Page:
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On Southern California

State Minimum-Wage Hike to Hit Many Sectors

Labor: Though the increase will more closely reflect what many Southland businesses already pay, some will face tough choices.

October 25, 2000|James Flanigan

How will the higher minimum wage decreed by California's state government Monday--a $1 hike over two years to $6.75 an hour--affect the working poor, small businesses and the Southern California economy?

The answer is that it will save taxpayers a little money by adding a little more to the costs of some businesses. Yes, taxpayers have a hand in the matter, because the minimum wage is as much a political issue as an economic one.

For workers earning the current minimum wage of $5.75 an hour--$11,900 a year--the 50-cent wage hike next year will put a little more money in their pockets but then take some of it away by reducing the cash assistance those workers get from federal and state welfare.

It might surprise many people to learn that the average wage of a working welfare recipient in Southern California is $7.20 an hour. It would take a wage of $8.74 an hour to get a single mother with two kids off public assistance, says Lynn Bayer, director of the Department of Public Social Service, the Los Angeles County agency that administers federal and state welfare.

Even at $8.74 per hour, or $18,179 a year, a single mother with two kids--the typical welfare-receiving worker--would still get some food stamps and Medi-Cal health coverage for the family, Bayer explains.

The legal minimum today does not really fulfill the original purpose of a national wage, decreed in the Fair Labor Standards Act of 1938, to assure every worker a minimum standard of living and to maintain purchasing power in a Depression-wracked economy.

But then for most businesses, especially in the thriving economy of Southern California, the minimum wage is irrelevant. "I have never paid a minimum wage on any construction site," says Patrick Green, owner of concrete plants in the South Bay.

Average wages in construction are about $22 per hour, in movie production more than $37 per hour.

But some businesses will face tough choices--restaurants, for example. Entrepreneur Linda Griego, the onetime head of Rebuild LA who owns the Engine Co. 28 restaurant in downtown Los Angeles, describes the effect on her business precisely. "The restaurant works 76,000 hours a year with 55 employees, so the minimum-wage hike will add $60,000 to $76,000 in costs in a $3-million-annual-revenues business," Griego says.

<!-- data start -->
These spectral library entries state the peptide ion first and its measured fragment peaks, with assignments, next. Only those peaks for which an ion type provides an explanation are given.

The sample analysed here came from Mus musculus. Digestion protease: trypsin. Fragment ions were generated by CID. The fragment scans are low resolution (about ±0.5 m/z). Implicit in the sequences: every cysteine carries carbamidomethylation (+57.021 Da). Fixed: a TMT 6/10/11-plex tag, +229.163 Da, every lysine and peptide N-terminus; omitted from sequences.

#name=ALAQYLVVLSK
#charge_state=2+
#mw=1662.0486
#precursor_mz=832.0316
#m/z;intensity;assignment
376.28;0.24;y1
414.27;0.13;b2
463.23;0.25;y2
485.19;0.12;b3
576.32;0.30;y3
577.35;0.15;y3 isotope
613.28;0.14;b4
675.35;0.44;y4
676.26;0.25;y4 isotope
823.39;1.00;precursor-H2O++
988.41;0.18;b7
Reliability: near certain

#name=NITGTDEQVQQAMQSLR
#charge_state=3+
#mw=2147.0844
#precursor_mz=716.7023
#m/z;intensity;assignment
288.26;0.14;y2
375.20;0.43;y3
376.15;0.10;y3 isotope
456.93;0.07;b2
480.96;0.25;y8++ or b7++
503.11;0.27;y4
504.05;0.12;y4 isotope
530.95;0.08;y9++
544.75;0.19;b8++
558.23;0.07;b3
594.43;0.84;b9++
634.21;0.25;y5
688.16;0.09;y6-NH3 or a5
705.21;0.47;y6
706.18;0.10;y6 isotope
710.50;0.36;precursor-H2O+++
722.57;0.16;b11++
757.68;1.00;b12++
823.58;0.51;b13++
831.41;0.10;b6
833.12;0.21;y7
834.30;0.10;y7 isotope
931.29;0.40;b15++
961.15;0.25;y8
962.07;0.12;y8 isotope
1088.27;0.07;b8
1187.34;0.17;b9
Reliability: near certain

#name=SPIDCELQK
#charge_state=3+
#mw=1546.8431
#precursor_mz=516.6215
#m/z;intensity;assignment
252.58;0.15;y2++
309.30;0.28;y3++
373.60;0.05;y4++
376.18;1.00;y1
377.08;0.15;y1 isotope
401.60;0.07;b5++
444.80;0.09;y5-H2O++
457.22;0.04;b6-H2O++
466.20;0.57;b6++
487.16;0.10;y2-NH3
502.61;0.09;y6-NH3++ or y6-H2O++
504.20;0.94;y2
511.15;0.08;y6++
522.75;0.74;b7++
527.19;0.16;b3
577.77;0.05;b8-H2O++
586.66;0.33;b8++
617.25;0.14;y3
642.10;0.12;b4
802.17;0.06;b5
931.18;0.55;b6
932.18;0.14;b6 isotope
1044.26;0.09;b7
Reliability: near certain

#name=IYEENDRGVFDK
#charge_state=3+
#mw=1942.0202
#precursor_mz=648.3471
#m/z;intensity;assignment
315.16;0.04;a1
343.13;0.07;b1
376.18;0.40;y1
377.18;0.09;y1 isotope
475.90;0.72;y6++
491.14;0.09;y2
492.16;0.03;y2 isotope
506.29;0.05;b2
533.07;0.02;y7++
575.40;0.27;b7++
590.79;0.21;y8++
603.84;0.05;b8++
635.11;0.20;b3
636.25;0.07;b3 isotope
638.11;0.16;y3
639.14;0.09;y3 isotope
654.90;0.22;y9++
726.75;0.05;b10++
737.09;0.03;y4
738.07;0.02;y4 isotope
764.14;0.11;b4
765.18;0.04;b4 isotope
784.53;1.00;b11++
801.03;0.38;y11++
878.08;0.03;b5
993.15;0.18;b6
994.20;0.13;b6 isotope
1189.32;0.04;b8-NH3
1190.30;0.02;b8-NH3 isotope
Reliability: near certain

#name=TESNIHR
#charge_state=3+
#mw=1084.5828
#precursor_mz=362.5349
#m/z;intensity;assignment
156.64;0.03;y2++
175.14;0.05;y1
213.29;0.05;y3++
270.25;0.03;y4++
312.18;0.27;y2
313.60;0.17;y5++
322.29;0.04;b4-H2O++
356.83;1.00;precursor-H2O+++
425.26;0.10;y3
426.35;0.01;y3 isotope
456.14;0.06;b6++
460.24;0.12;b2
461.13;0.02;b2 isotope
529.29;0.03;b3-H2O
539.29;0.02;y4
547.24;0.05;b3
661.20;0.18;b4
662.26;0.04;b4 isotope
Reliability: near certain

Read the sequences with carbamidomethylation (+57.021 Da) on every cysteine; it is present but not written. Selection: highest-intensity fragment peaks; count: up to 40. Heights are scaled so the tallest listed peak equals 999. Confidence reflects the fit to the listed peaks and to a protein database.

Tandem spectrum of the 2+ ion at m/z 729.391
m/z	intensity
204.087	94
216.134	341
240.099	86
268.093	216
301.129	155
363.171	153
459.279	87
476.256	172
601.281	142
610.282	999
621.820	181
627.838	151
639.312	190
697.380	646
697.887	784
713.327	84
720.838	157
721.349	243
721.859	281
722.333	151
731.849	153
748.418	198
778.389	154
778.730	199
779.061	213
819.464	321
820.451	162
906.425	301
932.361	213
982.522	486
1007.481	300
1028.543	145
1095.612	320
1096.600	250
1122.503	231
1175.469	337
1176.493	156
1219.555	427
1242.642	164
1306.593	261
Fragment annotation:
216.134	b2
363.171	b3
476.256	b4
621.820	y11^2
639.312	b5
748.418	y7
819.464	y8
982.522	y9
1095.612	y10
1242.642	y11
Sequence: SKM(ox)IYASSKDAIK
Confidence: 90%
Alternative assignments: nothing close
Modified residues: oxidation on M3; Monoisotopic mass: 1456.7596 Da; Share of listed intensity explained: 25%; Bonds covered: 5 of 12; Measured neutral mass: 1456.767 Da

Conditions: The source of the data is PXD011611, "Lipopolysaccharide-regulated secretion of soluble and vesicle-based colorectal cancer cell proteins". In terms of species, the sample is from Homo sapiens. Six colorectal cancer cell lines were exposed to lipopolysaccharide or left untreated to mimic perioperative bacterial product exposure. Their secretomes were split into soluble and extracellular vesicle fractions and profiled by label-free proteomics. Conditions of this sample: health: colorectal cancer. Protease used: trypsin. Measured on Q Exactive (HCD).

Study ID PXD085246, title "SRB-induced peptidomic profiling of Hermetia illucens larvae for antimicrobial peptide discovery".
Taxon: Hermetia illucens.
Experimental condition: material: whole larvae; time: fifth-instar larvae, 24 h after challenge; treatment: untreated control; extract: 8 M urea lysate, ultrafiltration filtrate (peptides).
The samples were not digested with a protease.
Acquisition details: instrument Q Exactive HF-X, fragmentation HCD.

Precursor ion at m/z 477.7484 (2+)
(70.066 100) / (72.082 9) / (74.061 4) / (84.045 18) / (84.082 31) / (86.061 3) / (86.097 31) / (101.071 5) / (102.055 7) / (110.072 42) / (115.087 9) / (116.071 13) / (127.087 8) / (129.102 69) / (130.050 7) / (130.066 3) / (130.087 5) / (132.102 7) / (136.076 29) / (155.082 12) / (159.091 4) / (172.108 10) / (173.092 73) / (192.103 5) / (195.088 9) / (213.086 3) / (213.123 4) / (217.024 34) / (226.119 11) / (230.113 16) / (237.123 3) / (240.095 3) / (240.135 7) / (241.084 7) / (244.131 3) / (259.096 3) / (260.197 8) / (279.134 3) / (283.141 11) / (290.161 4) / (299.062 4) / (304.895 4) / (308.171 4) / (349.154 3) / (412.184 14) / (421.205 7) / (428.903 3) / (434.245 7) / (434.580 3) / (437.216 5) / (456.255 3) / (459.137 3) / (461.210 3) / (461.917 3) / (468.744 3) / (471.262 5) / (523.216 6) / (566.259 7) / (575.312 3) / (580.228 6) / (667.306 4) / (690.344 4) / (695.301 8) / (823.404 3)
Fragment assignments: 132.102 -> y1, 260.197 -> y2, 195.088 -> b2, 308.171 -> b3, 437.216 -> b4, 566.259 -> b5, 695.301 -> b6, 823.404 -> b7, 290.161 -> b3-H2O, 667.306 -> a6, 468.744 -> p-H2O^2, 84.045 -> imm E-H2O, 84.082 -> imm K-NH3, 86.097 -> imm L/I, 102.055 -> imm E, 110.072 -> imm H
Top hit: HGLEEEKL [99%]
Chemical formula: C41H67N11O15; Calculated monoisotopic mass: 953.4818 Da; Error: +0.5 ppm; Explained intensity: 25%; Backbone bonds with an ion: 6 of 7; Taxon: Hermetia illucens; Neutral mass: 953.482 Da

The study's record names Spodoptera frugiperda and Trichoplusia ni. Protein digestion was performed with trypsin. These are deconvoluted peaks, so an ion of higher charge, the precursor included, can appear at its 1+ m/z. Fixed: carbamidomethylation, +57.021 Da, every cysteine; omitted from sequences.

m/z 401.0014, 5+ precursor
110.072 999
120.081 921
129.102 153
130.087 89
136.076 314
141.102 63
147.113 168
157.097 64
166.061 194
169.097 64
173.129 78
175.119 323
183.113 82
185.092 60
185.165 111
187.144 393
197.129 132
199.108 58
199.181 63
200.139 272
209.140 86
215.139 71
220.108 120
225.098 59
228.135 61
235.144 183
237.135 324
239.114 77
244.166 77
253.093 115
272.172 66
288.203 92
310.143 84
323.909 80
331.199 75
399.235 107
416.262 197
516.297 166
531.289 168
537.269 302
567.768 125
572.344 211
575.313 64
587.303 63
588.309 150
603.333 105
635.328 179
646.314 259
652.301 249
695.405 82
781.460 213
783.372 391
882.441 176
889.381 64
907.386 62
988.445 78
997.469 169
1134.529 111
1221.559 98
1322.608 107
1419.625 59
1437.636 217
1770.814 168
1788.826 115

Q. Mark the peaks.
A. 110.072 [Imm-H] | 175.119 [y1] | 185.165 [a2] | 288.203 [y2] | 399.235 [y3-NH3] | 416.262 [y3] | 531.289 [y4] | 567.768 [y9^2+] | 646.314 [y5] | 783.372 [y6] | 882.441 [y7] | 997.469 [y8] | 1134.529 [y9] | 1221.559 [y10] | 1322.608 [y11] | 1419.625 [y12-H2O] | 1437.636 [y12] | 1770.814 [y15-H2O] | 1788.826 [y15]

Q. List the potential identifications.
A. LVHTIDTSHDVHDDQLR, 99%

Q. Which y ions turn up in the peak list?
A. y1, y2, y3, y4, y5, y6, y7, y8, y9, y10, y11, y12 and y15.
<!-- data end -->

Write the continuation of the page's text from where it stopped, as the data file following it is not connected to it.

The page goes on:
"And the wage hike will mean a greater-than-10% increase in workers' compensation insurance and health benefits," she adds.

Lunch and dinner patrons will pay some of the added cost in higher prices. But there are limits to how much prices can rise without discouraging customers.

Likewise in other Southern California industries, it's a question of who pays the living wage--employers, customers or taxpayers. Basic garment manufacturing in Los Angeles employs more than 100,000 people at wages of less than $7 an hour. "Unless apparel companies or retailers pay us more for our products, some of the companies will close their doors," says Joe Rodriguez, head of the Garment Contractors Assn. of Southern California.

But in Orange County, says economist Esmael Adibi of Chapman University, "our garment industry does higher-priced work, for St. John Knits, surf wear, swimwear." So fashion buyers ultimately pay higher wages for garment workers in the county, where 2.5% unemployment makes labor scarce--and higher-priced--for most jobs anyway.

Economists used to say that minimum-wage laws discourage employers from taking on new workers. But opinions have changed, reports Daniel J.B. Mitchell, a professor of labor economics at UCLA's Anderson School. Now minimum-wage laws are seen as ways to get a little more for low-wage workers without disrupting larger economic patterns.

Still, Mitchell says, minimum wage laws are not as good an idea as collective bargaining agreements between employers and employees. "Minimum-wage laws are too broad. In collective bargaining, the particular needs of employers and workers and the industry can be taken in account."

Times are changing. Southern California has never shown much enthusiasm for collective bargaining --until recently, when union organizing has been energized by a new social movement for the living wage. Living wages--higher than the legal minimum--have gained acceptance in Los Angeles and 50 other cities nationwide in the last five years. Los Angeles, for example, demands that all businesses selling services or products to the city pay workers close to $8 per hour. Yet businesses bidding for city contracts haven't objected to that ordinance. Why not? Because the city, in effect, is telling the contractors to charge more so that taxpayers shoulder the burden of supporting the working poor.

The living-wage movement, joined by churches and other groups, has helped "by giving low-wage workers, who feel powerless, the idea that they have a right to a living wage," says Maria Elena Durazo, head of the Hotel Workers Union Local 11.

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